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Budget Speech by the Financial Secretary (1) (with photo and video)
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    Following is the full text of the Speech on the 2007-08 Budget delivered by the Financial Secretary, Mr Henry Tang, in the Legislative Council today (February 28):

Madam President,

Introduction

     I move that the Appropriation Bill 2007 be read a second time.

2. "Revitalising the economy, promoting employment and improving people's livelihood" have been my consistent policy objectives over the years since I became Financial Secretary.  They are also my guiding principles in formulating the 2007 - 08 Budget.  I believe that our economic development over the past few years confirms that they are on the right track.
 
3. My gratitude goes to various sectors of the community for the invaluable suggestions they have given me over the past few months.  In pursuance of the Chief Executive's "proactive, pragmatic, always people first" concept of governance, I hope, by means of this Budget, to leave wealth with the community where affordable, balance the changing aspirations of our society, and, while leaving room for the next Government, contribute in a visionary way to the long-term economic development, social harmony and stability of Hong Kong.

Economic Positioning

Economic Performance

4. In August 2003, when I took up the office of Financial Secretary, Hong Kong was beset with severe challenges.  After being successively hit by the Asian financial turmoil and the outbreak of SARS, the economy had dipped sharply.  At that time, consumer and investor sentiments were very depressed; deflation persisted: since 1998 the Composite Consumer Price Index (CCPI) had fallen by 16 per cent and the Gross Domestic Product (GDP) deflator had declined by the even greater extent of 23 per cent; and our fiscal deficit was worsening from year to year.  At such a crucial moment, the  responsibility of being Financial Secretary weighed heavily on me.  Although we were confronted with such adversity, I remained fully confident that, with the resilience, ingenuity and tenacity of Hong Kong people, we would surely ride out the storm together, and see our economy emerging again stronger than ever.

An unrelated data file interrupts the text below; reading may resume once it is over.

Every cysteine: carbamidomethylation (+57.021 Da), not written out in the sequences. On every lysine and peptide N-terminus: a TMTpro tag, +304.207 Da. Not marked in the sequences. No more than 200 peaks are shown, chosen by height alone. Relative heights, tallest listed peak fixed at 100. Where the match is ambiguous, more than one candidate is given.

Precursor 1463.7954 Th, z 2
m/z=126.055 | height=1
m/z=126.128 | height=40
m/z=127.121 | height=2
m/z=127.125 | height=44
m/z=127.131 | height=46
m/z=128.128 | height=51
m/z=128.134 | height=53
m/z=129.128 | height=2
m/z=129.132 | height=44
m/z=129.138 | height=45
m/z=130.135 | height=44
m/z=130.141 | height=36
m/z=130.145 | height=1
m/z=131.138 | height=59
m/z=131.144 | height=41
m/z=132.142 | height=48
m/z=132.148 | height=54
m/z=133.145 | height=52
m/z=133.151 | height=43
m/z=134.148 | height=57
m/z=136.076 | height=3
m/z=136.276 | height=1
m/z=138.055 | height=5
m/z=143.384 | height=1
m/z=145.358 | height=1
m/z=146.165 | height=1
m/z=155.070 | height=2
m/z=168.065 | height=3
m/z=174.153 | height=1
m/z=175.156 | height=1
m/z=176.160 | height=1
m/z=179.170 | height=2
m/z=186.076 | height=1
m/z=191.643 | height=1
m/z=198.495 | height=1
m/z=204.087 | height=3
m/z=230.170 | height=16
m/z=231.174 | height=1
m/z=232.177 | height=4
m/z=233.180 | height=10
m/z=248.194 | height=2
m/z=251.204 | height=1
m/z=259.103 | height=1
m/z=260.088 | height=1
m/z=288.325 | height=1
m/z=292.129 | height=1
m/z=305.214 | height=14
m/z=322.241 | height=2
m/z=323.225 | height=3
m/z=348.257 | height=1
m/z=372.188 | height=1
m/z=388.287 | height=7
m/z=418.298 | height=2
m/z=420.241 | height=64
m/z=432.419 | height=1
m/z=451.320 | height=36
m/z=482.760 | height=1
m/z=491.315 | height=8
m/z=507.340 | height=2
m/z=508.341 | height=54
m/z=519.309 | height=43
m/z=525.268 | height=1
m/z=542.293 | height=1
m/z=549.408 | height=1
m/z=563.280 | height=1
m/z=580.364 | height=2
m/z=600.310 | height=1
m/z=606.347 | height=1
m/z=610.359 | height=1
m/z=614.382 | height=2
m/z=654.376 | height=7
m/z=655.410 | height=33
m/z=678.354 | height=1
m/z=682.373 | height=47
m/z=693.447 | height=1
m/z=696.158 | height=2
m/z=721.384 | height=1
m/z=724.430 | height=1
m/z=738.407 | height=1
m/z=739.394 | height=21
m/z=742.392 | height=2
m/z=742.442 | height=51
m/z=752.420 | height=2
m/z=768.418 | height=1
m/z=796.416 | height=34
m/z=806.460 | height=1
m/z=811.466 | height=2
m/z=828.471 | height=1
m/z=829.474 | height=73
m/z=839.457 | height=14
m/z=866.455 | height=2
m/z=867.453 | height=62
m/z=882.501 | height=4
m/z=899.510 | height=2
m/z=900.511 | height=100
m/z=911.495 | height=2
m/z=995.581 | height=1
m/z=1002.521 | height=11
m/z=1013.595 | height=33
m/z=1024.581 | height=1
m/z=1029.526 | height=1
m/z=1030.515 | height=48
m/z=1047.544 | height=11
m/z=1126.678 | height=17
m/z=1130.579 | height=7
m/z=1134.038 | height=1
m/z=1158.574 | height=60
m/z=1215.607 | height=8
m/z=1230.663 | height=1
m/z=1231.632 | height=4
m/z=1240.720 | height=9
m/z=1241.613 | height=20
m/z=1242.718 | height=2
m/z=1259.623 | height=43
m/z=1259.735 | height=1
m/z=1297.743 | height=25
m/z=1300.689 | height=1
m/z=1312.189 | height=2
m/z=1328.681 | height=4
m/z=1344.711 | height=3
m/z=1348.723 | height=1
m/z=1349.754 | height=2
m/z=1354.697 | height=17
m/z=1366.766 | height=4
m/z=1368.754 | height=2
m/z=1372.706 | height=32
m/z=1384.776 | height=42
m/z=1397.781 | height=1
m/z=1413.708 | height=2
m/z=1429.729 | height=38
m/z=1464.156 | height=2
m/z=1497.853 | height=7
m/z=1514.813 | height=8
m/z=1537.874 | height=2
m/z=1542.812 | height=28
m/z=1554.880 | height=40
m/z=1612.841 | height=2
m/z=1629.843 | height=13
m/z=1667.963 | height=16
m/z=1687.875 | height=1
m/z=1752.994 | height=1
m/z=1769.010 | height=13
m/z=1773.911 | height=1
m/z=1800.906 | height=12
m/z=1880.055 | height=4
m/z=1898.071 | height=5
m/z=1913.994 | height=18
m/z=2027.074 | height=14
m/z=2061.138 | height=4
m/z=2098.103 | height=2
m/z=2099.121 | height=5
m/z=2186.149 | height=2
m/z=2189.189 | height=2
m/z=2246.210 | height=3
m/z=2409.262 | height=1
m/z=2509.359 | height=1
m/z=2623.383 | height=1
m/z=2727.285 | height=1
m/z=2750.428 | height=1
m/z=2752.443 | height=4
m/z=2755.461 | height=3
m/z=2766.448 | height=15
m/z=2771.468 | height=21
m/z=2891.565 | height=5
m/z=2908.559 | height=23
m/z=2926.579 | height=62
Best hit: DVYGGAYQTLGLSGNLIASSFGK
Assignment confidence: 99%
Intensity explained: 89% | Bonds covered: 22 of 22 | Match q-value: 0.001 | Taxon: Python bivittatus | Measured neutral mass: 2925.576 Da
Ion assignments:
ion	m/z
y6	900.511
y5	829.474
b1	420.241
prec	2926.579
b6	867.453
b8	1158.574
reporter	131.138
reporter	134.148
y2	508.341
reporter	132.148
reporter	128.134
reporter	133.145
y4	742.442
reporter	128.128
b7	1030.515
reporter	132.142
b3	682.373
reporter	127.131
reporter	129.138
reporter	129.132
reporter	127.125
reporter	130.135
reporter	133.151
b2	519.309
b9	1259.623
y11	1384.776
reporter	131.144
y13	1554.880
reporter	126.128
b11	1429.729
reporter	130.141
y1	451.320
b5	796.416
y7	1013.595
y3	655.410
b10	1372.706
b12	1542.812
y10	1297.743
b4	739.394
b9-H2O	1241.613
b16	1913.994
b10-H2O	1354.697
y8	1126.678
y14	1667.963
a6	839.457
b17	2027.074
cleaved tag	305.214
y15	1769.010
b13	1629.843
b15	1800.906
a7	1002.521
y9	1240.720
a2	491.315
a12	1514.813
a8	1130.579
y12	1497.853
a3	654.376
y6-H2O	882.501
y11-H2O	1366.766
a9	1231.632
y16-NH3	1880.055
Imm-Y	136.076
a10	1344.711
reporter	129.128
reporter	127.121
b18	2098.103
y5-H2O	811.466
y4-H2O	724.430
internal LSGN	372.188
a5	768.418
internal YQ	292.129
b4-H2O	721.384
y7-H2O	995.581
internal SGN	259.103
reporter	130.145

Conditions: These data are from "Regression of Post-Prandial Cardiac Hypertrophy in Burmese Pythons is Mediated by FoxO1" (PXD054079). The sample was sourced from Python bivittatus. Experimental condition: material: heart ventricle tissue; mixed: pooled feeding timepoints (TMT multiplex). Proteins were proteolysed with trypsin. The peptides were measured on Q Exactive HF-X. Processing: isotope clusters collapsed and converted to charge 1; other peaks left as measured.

5. The spirit of Hong Kong prevailed, and with the full support of our nation, our economy has gradually come out from the doldrums and staged a strong recovery, standing out in stark contrast to 2003.  The number of negative equity cases had fallen from the peak of over 100 000 to 8 400 by the end of 2006, in tandem with a significant recovery in the property market.  Total visitor arrivals had also risen from some 15 million three years ago to more than 25 million in 2006, an increase in excess of 60 per cent.  As at mid-February, our stock market's total capitalisation had increased by 300 per cent over its 2003 trough.  Along with the strong recovery of our economy, the deflation that had persisted for years also ended in mid-2004.

6. GDP leapt by 6.8 per cent in 2006.  Our economy has continuously enjoyed above-trend growth over the past three years, registering an average annual increase of 7.6 per cent.  Furthermore, our economic growth has become more and more broad-based.  As for consumption, total retail sales for 2006 registered an increase of 23 per cent over those of three years ago.  And overall investment has been accelerating for four years in a row.  It grew 8 per cent last year, the biggest rise since 2000.